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Brentano's in Paris to reopen -- the rich get richer

Brentano's in Paris to reopen -- the rich get richer

Good news for ex-pat Americans wandering the streets of Paris: Brentano's is preparing to reopen, after months of being dark. The Bookseller reports that the store at 37 avenue de l'Opéra closed last summer -- after 113 years in business -- when its rent in the tres chic neighborhood tripled. But the lease and brand were taken over by Iranian-born Farokh Sharifi, who plans to broaden the lines of merchandise. About 35 to 40 percent of the store will be devoted to English-language books.

The opening would restore another famous name to Paris' bookstores. When I last visited the city a couple of years ago, I loved being surrounded by books -- there seemed to be a store on every corner and second-hand-sellers (les bouquinistes) lined the walls along the Seine. If only the book culture could be as strong in America. I didn't get a chance to wander into Brentano's -- and now I'm sorry. I did enjoy spending time in two English-language bookstores on the Left Bank -- Shakespeare & Company and the Village Voice -- as well as the large French chain, Gibert Jeune.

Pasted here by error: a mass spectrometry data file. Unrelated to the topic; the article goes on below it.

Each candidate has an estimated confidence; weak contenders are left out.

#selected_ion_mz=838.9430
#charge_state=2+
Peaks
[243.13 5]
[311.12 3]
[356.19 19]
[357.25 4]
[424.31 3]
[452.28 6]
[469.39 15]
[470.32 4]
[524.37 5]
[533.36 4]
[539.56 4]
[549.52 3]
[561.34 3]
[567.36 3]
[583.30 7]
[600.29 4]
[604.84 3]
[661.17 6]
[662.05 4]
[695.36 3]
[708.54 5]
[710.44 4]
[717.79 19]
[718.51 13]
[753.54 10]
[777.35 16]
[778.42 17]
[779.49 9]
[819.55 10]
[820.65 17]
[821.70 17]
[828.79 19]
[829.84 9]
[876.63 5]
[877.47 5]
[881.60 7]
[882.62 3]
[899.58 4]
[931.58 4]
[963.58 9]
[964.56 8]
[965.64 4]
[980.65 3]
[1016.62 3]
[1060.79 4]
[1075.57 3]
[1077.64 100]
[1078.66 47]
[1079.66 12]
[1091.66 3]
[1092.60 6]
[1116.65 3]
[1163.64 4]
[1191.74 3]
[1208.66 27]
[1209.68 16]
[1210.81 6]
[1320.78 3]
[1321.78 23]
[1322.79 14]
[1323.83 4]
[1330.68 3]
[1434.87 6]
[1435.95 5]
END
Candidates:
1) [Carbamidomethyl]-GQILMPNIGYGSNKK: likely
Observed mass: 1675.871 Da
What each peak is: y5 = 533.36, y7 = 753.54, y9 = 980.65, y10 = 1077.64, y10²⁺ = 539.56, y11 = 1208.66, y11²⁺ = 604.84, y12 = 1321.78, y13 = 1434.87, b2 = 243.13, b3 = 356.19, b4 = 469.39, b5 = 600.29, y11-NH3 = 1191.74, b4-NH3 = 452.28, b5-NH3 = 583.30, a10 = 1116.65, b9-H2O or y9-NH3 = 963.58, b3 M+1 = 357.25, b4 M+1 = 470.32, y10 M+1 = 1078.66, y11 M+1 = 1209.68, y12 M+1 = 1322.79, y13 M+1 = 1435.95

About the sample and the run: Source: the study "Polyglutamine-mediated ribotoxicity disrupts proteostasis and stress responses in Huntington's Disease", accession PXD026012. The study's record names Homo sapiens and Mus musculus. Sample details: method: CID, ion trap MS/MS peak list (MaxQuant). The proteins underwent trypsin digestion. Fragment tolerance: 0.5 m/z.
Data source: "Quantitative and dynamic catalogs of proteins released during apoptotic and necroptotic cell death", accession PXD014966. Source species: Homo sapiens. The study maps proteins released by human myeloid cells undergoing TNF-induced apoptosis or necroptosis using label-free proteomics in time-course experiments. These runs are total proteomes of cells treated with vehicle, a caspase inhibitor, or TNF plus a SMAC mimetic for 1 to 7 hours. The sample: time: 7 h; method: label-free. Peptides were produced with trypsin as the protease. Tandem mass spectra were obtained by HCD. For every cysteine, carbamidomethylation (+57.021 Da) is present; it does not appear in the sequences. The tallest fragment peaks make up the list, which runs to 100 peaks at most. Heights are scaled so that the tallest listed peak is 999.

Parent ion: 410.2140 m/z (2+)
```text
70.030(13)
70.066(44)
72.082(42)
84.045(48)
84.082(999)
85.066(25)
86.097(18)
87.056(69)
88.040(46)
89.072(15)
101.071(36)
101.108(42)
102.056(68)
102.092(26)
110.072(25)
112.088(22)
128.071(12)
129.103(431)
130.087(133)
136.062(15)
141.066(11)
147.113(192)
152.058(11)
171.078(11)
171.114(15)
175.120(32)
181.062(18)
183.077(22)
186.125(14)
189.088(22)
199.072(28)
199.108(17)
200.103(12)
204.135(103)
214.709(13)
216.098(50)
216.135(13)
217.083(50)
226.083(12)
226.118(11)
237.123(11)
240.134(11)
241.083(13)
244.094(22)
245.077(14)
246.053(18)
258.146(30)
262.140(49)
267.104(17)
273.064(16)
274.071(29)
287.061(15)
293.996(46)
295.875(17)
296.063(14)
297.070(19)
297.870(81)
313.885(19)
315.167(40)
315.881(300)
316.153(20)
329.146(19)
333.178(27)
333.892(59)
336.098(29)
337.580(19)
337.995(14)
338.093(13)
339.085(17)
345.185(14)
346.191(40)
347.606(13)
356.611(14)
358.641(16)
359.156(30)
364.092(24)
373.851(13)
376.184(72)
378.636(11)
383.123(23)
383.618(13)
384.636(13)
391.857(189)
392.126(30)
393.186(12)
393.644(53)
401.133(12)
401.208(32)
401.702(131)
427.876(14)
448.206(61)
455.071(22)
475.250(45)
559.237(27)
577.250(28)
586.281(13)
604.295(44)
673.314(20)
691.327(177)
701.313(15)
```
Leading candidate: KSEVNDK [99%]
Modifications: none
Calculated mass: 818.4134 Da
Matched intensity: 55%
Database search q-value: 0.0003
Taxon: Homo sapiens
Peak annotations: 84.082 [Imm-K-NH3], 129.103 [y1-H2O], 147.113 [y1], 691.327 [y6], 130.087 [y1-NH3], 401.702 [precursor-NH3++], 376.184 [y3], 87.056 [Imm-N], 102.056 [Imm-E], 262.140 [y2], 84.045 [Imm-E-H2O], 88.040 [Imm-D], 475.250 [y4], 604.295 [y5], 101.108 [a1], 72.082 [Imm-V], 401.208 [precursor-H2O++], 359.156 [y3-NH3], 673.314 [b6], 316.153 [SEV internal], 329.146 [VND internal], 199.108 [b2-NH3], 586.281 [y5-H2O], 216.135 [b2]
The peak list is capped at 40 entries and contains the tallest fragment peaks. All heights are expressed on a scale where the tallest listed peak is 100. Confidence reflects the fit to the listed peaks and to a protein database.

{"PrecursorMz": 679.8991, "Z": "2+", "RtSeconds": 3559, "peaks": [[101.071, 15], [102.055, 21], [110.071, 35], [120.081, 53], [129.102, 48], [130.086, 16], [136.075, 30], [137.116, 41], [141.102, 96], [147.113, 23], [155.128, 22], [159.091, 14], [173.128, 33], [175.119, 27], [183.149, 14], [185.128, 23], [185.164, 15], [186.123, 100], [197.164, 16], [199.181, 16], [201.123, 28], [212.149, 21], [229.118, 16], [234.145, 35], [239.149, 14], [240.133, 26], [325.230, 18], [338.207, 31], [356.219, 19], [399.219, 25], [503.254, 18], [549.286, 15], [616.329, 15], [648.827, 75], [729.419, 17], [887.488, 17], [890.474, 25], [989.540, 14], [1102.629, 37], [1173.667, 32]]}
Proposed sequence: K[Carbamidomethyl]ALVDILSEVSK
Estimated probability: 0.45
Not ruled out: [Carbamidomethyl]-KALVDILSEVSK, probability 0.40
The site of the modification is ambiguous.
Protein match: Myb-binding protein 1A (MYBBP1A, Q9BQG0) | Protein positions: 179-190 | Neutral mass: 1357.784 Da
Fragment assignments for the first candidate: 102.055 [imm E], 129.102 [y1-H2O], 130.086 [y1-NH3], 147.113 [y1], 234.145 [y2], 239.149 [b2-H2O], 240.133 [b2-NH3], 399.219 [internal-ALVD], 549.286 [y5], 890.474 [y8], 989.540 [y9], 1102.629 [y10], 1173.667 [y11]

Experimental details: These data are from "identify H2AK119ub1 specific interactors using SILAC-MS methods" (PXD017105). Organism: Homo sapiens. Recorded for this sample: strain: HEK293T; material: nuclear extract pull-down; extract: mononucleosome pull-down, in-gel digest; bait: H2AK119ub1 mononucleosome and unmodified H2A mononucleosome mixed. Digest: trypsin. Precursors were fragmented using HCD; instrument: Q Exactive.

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Speaking of literary Paris, "The Letters of Sylvia Beach" is scheduled for an April 12 release. She's the Baltimore-born woman who ran the original Shakespeare & Company and published James Joyce's "Ulysses." Her letters to luminaries such as Joyce, Richard Wright, Ernest Hemingway, Ezra Pound in the pre-war period make for interesting reading about a vanished era.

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